External links

  • [2] Video (in Italian): Pasolini on the destructive impact of television (interrupted and half-censored by Enzo Biagi)
Persondata
NAME Pasolini, Pier Paolo
ALTERNATIVE NAMES
SHORT DESCRIPTION Italian novelist, poet, intellectual, film director, journalist, linguist, philosopher
DATE OF BIRTH March 5, 1922
PLACE OF BIRTH Bologna, Italy
DATE OF DEATH November 2, 1975
PLACE OF DEATH Ostia, Rome, Italy

The Internet Movie Database (IMDb) is an online database of information about movies, actors, television shows, production crew personnel, and video games. ... This article is about the day. ... Year 1922 (MCMXXII) was a common year starting on Sunday (link will display full calendar) of the Gregorian calendar. ... Bologna (IPA , from Latin Bononia, BulÃ¥ggna in Emiliano-Romagnolo dialect) is the capital city of Emilia-Romagna in northern Italy, in the Pianura Padana, between the Po River and the Apennines, exactly between the Reno River and the Sàvena River. ... is the 306th day of the year (307th in leap years) in the Gregorian calendar. ... Year 1975 (MCMLXXV) was a common year starting on Wednesday (link will display full calendar) of the Gregorian calendar. ... Statue dedicated to Pier Paolo Pasolini Ostia is a large neighborhood in the commune of Rome, Italy, on the coast facing the Tyrrhenian Sea. ... Nickname: Motto: SPQR: Senatus Populusque Romanus Location of the city of Rome (yellow) within the Province of Rome (red) and region of Lazio (grey) Coordinates: Region Lazio Province Province of Rome Founded 21 April 753 BC Government  - Mayor Walter Veltroni Area  - City 1,285 km²  (580 sq mi)  - Urban 5...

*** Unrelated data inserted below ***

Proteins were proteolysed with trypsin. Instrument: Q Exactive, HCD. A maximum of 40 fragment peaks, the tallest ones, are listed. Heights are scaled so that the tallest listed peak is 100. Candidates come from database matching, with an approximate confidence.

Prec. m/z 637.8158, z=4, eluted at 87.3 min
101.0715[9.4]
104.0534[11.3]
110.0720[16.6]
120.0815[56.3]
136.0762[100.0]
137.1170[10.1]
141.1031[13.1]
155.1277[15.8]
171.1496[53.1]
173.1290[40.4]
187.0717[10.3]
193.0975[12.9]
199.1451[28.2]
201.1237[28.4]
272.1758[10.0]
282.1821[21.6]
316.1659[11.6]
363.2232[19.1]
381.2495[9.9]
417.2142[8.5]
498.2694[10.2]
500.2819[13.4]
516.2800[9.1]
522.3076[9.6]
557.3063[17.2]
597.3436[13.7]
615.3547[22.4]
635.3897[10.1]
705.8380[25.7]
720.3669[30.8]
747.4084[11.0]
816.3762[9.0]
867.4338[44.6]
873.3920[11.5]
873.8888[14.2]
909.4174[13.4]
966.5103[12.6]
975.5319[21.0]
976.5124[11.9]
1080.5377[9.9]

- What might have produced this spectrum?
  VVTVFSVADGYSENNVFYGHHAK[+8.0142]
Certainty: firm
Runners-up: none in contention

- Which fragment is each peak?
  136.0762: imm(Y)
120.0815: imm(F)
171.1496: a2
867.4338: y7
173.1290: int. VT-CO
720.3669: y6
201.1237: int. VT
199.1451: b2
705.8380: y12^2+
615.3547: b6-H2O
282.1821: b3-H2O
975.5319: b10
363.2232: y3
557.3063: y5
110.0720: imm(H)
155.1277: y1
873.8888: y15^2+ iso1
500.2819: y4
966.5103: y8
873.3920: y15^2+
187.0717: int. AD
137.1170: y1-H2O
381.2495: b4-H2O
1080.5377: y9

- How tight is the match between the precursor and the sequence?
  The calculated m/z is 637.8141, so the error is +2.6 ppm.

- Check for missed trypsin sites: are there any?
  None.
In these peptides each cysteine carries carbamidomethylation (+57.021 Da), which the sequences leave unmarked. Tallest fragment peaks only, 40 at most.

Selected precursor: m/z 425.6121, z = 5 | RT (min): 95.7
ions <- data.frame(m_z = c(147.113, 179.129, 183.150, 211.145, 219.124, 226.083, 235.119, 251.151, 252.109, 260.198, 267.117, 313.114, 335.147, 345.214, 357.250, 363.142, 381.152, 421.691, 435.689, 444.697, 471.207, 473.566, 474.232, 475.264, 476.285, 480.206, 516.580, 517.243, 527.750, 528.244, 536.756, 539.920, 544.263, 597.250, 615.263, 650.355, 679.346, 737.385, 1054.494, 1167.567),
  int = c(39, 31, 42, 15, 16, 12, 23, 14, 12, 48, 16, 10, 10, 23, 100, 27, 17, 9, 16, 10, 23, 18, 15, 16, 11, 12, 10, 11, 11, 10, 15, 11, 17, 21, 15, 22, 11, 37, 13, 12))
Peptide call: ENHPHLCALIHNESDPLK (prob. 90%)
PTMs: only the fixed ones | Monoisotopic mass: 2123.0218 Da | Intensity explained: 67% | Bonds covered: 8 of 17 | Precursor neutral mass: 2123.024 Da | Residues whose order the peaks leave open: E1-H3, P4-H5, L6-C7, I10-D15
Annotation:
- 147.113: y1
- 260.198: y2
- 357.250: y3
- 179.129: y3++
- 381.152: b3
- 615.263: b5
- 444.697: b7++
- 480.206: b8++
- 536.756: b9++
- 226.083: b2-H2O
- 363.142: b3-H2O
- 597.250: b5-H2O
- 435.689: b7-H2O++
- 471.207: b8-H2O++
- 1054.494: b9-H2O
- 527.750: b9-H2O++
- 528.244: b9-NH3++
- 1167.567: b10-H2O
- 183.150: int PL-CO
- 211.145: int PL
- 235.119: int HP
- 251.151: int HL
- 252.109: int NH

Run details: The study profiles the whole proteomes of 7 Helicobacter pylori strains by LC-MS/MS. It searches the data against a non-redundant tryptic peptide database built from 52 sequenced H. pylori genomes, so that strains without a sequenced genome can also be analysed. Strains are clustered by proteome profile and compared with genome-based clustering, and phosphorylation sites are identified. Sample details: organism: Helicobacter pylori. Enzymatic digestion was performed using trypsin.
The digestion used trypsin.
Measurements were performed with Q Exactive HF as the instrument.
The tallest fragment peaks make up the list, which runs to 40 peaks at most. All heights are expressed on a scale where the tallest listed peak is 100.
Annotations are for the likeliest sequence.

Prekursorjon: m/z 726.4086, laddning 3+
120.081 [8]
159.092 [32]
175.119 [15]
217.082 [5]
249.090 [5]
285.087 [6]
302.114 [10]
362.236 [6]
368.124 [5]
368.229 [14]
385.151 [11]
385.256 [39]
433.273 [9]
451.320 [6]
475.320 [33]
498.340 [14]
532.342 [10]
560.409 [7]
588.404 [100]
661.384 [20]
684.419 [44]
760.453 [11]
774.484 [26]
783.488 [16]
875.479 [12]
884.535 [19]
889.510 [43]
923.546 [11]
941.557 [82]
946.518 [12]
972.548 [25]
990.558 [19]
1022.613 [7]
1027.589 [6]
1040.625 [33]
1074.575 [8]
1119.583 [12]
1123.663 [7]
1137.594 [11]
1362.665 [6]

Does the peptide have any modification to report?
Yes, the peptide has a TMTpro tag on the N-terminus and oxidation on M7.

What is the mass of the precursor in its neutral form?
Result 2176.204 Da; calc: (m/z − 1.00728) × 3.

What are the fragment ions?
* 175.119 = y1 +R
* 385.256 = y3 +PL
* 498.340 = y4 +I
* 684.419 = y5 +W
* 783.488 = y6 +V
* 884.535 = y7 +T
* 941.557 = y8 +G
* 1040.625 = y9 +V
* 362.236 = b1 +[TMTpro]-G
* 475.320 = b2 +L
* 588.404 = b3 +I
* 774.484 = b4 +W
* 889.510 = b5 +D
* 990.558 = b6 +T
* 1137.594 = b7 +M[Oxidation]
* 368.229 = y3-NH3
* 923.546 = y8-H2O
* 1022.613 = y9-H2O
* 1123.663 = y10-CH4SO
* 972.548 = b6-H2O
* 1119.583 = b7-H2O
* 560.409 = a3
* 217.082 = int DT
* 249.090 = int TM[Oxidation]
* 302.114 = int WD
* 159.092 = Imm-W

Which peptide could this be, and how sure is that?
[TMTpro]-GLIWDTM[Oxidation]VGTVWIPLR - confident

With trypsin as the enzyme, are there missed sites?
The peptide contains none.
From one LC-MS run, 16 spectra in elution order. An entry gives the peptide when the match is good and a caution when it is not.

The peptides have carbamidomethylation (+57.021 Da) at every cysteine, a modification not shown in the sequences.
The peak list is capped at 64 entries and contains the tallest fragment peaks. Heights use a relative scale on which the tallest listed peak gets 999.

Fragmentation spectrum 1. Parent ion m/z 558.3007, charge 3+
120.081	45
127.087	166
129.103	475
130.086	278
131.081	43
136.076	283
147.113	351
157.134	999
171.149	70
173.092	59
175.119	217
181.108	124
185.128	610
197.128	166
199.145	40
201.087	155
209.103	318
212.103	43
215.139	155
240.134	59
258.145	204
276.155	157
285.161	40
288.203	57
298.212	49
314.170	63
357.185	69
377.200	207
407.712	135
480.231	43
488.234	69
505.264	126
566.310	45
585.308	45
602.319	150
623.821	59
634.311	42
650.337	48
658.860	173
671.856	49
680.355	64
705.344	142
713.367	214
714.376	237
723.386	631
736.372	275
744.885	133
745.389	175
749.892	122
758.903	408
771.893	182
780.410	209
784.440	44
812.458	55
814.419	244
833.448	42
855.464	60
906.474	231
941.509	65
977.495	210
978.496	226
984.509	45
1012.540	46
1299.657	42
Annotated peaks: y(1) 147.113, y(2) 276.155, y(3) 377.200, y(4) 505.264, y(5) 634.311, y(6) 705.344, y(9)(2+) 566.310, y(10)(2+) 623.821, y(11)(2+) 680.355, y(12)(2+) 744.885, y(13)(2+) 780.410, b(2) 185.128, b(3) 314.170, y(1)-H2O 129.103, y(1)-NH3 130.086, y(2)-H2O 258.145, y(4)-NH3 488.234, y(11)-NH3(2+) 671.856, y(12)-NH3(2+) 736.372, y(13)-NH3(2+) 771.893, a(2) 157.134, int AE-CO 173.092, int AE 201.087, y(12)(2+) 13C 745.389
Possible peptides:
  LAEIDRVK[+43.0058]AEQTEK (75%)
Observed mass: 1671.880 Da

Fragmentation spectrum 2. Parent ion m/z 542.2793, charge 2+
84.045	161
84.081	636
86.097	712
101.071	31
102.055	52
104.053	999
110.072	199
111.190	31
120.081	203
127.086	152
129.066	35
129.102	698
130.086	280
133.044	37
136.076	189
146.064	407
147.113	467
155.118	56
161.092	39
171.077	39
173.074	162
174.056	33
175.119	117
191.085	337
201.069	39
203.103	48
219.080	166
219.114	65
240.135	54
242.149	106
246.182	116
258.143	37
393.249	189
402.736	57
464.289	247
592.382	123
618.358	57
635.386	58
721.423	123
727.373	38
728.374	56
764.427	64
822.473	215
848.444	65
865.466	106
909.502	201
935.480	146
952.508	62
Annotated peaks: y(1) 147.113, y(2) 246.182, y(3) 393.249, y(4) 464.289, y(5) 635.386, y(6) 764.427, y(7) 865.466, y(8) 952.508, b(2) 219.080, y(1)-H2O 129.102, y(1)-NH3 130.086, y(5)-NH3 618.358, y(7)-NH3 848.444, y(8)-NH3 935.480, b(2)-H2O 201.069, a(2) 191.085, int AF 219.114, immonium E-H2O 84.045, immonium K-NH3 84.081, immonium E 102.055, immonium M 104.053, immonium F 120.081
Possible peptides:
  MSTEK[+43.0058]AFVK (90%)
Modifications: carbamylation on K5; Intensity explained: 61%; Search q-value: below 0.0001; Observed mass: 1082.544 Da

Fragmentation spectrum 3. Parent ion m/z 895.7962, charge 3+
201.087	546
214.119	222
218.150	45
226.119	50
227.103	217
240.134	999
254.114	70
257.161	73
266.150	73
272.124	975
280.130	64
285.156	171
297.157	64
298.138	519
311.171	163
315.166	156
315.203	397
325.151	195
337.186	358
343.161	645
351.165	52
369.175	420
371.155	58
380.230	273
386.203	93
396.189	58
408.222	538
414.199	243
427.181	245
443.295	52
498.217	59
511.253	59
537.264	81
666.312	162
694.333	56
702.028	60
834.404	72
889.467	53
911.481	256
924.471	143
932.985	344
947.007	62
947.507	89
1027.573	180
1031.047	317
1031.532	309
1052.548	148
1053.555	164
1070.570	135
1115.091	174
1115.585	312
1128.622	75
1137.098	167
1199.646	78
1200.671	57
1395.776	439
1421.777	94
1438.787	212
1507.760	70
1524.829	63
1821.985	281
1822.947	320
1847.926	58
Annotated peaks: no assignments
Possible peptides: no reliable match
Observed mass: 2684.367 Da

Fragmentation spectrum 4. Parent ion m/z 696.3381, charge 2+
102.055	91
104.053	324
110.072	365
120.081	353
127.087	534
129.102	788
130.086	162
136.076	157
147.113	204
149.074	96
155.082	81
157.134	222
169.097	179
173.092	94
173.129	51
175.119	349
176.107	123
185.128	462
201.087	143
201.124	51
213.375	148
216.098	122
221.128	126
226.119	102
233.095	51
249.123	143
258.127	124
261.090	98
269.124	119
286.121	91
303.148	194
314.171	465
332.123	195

Results from FactBites:
 
Pier Paolo Pasolini - Wikipedia, the free encyclopedia (3492 words)
In 1926, however, Pasolini's father was arrested for gambling debts, and his mother moved to her family's house in Casarsa, in the Friuli region.
Pasolini found it difficult to adapt to all these moves, though in the meantime he enlarged his poetry and literature readings (Dostoevsky, Tolstoy, Shakespeare, Coleridge, Novalis) and left behind the religious fervor of his early years.
Pasolini's poetry, lesser known outside of Italy, often deals with his highly revered mother and his same-sex love interests, but this is not the main and only theme.
Pier Paolo Pasolini's Theorem (1864 words)
Pasolini’s father was an army officer in the Carabinieri, a convinced Fascist and was of aristocratic origin.
Pasolini's mother was of the peasantry albeit well off in her class and Pasolini displays great affection towards her, most notably in his poem “Prayer to My Mother” (1962).
Consequently Pasolini was arrested and imprisoned for the supposed blasphemous irreverence of the episode.
  More results at FactBites »